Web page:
"We only have 40 days left to the deadline and... none of the negotiators find (an) extension of talks appropriate," Mohammad Javad Zarif said in Vienna, a day after six hours of intense talks with US Secretary of State John Kerry.
"We share this view... and we think there is no need to even think about it," Zarif said in the Austrian capital, quoted by the state television's website.
The comments echoed a senior US State Department official late Wednesday after the talks between Kerry, Zarif and EU foreign policy chief Catherine Ashton in a Vienna hotel room.
"Deadlines help people to make hard decisions, and there are hard decisions to be made here. And we must," the official said on condition of anonymity.
Kerry left Vienna on Thursday morning – after problems with his aircraft – but Zarif remained for talks with political directors from the US, Russia, Britain, China, France and Germany chaired by Ashton.
The deal being sought, after more than a decade of rising tensions, is meant to ease concerns that Iran might be able to develop nuclear weapons under the guise of its civilian programme.
To do this, the "P5+1" powers want Iran to scale down dramatically the scope of its atomic activities, offering in return relief from painful sanctions, but Iran is resisting this.
Iran denies seeking to build the atomic bomb and says it wants to expand its nuclear programme in order to generate electricity and treat cancer patients.
"Diplomatic efforts to find a resolution to the Iranian nuclear issue are now in a critical phase," Ashton's spokesman Michael Mann said late on Thursday.
"We are trying hard to make progress and remain fully engaged to achieve a comprehensive solution by the November 24 deadline."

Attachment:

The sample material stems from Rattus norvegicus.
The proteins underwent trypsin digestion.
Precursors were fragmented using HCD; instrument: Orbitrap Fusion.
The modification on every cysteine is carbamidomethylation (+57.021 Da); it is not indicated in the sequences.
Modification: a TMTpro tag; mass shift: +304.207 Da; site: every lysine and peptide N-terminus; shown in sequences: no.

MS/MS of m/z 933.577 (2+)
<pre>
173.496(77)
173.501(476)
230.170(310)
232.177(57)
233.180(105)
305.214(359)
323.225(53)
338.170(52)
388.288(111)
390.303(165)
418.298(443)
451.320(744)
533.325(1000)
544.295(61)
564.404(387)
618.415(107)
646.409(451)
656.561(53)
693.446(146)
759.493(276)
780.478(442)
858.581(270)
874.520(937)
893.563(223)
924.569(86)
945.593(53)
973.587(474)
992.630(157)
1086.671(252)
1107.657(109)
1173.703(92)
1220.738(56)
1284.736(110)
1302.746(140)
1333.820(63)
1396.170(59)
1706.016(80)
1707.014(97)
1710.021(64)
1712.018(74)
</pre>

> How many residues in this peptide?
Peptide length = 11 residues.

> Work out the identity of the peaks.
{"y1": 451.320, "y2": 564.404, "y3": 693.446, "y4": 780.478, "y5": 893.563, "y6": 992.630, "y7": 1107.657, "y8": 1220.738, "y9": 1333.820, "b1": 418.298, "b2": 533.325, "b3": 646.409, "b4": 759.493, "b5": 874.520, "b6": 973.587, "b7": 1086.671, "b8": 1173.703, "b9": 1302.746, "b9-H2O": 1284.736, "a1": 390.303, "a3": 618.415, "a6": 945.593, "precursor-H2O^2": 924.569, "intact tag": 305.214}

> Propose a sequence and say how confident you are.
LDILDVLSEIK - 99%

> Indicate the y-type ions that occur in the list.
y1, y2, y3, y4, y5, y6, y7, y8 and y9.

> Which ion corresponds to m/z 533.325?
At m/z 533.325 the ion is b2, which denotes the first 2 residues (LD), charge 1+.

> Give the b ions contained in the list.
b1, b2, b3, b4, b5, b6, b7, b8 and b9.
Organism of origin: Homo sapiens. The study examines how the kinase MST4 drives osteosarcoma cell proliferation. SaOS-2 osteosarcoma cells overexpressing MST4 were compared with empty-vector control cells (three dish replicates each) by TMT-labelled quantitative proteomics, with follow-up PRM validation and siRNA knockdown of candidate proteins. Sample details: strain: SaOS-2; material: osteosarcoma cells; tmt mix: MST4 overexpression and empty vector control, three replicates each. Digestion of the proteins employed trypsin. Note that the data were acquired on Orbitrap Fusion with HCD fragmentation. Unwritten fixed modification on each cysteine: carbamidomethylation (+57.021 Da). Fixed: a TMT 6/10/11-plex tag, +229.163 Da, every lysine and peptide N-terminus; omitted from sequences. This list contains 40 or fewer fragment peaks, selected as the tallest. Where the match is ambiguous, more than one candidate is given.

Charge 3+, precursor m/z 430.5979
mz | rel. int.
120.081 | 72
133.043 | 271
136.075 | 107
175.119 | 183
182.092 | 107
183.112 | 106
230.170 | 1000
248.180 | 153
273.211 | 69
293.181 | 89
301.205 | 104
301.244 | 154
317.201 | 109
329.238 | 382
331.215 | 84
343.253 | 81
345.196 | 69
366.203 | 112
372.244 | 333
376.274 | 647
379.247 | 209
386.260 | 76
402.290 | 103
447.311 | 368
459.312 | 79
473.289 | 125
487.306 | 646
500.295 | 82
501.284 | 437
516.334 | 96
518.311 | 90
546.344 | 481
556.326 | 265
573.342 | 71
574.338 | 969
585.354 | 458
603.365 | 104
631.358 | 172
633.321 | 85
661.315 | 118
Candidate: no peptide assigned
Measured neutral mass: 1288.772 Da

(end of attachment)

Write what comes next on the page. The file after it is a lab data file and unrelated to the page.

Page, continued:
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In months of discussions since an interim agreement struck last November took effect in January, some progress has been made.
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This includes possible changes in the design of an unfinished reactor at Arak so that it produces less weapons-grade plutonium, enhanced UN inspections, and alterations to the fortified Fordo facility.
The main bone of contention remains Iran's enrichment capacity, a process rendering uranium suitable for power generation but also, at high purities, for a nuclear weapon.
Other thorny areas include the pace of sanctions relief, the timeframe that an accord would cover, and a stymied UN probe into past suspect "military dimensions" of Iran's activities.
"Everyone has been working incredibly hard.... These are incredibly complex negotiations, the detail is extraordinary," the senior US official said.
"Until everything is agreed, nothing is agreed, and you can get 98 percent of the way, and the last two percent may kill the entire deal."
Zarif told online news site al-Monitor that the gaps were "narrowing, but we still have a long way to go."
"It is reconcilable, provided everyone makes the tough decisions," he said.
Many analysts have begun to believe that the November deadline might be extended, as happened with an earlier target date of July 20, maybe locking in measures related to Arak and Fordo.
Russian Foreign Minister Sergei Lavrov said on Monday that the November deadline was not "sacred", in the strongest suggestion yet from one of the P5+1 powers.
Zarif himself said Wednesday "more time might be needed" and President Hassan Rouhani said Monday that if the parties are "not able to solve all the problems, the two camps will find a solution".
Echoing Lavrov, Russia's lead negotiator Sergei Ryabkov, who held Thursday bilateral talks with the Iranians, said that "the result is more important than the date".
But quoted by RIA Novosti, he added that with a further extension, "the risk of total failure also increases".
Zarif and the Iranian delegation left Vienna on Thursday afternoon although the six powers remained for talks among themselves.
Zarif said he would see Kerry again in "three or four weeks" -- leaving very little time until November 24 -- following expert-level negotiations next week.